The travel industry was a modern day pioneer in the field of loyalty with the launch of the first ‘frequent flyer’ programme in 1971.
Whilst loyalty schemes can be traced back to the eighteenth century, mass market loyalty came of age in the travel industry. Frequent flyer programmes are still with us and whilst they have been tinkered with and somewhat watered down to cut costs, they are still a very effective driver of loyalty.
As a reward currency, redemption for free or discounted travel and entertainment has always been a powerful motivator and as such, these industries are at the forefront of some of the most effective schemes. From airline travel to hotels and leisure organisations, the reward options offer a powerful incentive to attract and encourage customers to spend. LCUK has worked with a number of organisations from these industries.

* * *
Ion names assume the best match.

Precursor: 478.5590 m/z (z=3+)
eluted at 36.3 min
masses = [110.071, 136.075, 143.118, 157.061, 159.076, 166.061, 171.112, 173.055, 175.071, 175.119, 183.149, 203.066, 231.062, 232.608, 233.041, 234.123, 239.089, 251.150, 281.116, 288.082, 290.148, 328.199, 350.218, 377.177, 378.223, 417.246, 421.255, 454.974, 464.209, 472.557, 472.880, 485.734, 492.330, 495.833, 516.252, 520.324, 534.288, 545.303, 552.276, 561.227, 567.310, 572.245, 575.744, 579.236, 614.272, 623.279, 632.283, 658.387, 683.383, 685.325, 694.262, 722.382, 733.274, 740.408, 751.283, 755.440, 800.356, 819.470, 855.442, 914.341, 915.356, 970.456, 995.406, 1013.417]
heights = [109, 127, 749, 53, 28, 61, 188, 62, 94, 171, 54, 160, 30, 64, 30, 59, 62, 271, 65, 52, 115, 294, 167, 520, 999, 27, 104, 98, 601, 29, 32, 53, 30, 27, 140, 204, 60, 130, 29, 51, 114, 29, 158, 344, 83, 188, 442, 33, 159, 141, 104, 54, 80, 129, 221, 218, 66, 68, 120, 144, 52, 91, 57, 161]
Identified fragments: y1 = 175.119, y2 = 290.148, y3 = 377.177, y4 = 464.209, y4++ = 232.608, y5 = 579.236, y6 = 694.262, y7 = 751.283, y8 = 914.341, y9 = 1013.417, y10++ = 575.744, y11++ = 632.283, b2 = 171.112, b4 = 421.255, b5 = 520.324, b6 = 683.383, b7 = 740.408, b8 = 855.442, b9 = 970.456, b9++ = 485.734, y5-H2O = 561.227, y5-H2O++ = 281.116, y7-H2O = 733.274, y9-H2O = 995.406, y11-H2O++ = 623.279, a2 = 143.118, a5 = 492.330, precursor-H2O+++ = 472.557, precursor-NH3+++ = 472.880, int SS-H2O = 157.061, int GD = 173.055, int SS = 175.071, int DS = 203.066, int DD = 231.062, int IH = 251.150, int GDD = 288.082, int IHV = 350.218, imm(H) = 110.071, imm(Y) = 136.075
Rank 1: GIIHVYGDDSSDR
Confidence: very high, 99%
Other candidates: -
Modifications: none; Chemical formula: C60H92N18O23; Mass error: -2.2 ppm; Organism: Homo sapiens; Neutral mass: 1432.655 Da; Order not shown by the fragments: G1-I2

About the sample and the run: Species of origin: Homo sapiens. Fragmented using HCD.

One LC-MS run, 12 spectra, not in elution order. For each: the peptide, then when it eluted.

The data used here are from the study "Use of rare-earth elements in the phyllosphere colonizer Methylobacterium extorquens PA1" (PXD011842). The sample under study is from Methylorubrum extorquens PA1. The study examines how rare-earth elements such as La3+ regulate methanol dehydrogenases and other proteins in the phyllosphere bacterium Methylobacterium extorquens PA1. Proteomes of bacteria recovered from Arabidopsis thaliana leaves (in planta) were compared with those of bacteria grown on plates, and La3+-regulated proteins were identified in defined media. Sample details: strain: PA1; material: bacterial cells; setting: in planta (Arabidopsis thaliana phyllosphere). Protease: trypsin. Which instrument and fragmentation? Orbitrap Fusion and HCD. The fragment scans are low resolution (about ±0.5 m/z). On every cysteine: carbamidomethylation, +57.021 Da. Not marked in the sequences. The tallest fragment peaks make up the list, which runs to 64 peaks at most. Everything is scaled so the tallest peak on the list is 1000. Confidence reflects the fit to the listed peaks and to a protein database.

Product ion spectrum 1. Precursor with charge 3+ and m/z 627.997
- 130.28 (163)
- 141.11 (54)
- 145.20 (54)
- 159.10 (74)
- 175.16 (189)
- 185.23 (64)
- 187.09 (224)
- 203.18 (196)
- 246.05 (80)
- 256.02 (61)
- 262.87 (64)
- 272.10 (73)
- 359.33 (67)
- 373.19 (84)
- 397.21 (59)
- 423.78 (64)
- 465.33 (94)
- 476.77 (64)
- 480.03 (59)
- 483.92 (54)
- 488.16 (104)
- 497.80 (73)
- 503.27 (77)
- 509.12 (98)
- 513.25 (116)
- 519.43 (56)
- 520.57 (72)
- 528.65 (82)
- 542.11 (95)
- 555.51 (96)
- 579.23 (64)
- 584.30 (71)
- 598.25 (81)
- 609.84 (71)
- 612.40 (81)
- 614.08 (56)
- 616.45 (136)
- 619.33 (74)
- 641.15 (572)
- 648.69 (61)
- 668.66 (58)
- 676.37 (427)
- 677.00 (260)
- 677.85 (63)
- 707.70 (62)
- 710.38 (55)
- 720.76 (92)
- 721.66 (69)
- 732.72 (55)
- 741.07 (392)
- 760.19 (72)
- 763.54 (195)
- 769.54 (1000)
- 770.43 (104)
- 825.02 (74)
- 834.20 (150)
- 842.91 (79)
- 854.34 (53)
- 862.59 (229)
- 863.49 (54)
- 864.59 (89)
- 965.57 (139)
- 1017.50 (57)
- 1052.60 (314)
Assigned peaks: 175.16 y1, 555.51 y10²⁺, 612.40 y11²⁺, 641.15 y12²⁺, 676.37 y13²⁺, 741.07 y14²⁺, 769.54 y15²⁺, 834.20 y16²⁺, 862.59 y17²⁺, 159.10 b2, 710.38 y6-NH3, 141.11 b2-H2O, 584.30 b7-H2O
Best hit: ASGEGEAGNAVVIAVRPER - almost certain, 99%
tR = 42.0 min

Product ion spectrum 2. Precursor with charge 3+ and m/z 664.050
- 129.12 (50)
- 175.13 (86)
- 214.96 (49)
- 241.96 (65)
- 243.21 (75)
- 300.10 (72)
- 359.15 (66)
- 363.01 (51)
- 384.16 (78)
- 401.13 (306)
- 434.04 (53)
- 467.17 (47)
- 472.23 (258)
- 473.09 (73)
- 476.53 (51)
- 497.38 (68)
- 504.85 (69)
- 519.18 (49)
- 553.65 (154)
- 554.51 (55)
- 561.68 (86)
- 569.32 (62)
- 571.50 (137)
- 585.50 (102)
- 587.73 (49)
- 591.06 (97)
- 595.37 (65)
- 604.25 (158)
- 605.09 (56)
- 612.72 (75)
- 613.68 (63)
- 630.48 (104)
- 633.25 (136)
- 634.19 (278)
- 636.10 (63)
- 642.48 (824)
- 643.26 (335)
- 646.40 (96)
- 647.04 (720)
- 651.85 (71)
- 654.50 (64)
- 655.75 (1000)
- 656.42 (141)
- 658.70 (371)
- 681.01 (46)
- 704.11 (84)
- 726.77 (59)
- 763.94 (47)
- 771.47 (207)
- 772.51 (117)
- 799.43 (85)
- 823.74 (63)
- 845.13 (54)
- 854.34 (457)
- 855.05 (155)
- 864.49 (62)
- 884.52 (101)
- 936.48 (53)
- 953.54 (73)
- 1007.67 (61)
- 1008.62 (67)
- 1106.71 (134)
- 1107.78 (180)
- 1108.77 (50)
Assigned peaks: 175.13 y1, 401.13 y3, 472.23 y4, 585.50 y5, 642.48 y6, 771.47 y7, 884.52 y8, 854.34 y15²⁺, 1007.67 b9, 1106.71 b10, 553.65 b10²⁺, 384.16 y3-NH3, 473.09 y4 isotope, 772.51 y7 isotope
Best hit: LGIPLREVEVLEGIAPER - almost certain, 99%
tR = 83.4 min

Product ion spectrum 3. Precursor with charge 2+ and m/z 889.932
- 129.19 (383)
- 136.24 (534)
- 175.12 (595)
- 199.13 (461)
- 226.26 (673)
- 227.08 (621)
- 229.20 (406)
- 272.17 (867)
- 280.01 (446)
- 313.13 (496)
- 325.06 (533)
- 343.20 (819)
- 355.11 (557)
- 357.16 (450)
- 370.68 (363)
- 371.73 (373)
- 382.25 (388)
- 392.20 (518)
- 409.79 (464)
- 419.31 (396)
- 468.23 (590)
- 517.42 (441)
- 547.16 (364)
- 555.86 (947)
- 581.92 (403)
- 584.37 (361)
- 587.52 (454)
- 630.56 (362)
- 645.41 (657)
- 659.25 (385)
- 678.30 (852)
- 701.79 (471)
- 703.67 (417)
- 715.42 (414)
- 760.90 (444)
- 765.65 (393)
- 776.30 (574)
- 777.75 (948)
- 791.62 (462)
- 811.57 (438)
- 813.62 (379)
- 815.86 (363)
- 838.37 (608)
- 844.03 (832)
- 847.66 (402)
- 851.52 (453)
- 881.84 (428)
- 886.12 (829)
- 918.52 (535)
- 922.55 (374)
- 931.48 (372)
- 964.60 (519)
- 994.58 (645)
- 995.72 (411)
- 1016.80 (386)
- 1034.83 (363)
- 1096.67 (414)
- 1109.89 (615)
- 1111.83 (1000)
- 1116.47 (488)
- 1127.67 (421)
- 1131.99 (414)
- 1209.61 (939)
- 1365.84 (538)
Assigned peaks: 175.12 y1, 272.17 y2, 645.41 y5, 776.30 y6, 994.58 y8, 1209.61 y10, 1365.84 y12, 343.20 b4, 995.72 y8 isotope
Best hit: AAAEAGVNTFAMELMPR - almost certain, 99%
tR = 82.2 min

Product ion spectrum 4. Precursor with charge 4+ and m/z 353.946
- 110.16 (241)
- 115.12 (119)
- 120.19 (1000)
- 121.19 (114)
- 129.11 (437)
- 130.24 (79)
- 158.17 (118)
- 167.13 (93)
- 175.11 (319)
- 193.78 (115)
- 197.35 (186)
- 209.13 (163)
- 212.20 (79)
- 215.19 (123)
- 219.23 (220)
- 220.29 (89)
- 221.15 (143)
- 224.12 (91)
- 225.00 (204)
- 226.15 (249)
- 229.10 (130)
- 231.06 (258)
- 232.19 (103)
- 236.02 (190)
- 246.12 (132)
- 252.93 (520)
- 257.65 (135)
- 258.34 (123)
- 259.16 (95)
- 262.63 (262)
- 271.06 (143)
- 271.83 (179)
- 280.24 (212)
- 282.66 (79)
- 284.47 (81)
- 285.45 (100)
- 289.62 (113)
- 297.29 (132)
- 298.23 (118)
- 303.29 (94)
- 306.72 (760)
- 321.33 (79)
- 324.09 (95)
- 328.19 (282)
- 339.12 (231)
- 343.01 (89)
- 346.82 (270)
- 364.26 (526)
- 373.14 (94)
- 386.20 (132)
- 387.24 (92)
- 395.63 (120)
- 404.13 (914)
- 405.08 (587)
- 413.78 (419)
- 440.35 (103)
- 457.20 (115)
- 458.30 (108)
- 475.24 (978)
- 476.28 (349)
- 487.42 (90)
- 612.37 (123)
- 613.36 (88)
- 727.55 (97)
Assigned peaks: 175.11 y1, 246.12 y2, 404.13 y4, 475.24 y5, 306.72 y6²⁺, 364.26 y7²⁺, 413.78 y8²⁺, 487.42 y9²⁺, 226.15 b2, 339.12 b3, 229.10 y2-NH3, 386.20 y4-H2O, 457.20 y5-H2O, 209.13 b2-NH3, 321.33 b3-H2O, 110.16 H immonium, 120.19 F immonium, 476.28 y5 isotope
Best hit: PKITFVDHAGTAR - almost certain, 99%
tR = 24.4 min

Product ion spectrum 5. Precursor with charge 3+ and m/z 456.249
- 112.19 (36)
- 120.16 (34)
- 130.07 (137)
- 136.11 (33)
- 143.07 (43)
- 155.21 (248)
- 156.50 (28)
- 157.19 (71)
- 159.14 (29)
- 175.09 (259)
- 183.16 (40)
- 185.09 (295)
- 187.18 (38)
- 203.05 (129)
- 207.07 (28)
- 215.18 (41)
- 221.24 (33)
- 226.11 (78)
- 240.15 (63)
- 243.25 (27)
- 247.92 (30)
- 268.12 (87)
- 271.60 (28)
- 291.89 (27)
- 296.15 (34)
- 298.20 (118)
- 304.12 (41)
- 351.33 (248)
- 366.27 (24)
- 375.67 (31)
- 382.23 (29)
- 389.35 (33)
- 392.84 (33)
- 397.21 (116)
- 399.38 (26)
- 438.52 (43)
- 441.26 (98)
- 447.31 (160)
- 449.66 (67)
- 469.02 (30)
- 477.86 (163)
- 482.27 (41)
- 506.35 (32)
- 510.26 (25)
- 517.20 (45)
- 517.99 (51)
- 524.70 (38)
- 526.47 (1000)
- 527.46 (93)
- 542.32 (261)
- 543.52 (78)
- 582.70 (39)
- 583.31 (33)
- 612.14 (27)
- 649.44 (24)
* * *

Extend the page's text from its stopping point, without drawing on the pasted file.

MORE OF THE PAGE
Despite the wild success of travel and entertainment programmes, there has been a growing sense among both customers and marketers that some of these programmes are flawed. Schemes that were designed to create stronger bonds between customers and providers of travel and entertainment have turned into something else entirely — a source of frustration for the customer when they cannot get the redemption option they were looking for and perhaps surprisingly, a massive untapped revenue stream for the scheme operator. Whatever the case, the transition from the classic point or miles programme to a more engaging programme with realistic reward options is the challenge. Given that most people cannot be frequent flyers as they only travel for an annual vacation once a year, what about their rewards and their reasons to choose a particular operator. Given that a customers need to stay 20 nights to reach ‘Gold’ status in the hotel programme when they only ever stay four or five times a year, how are they supposed to stay loyal. These programmes have more to do and more to address.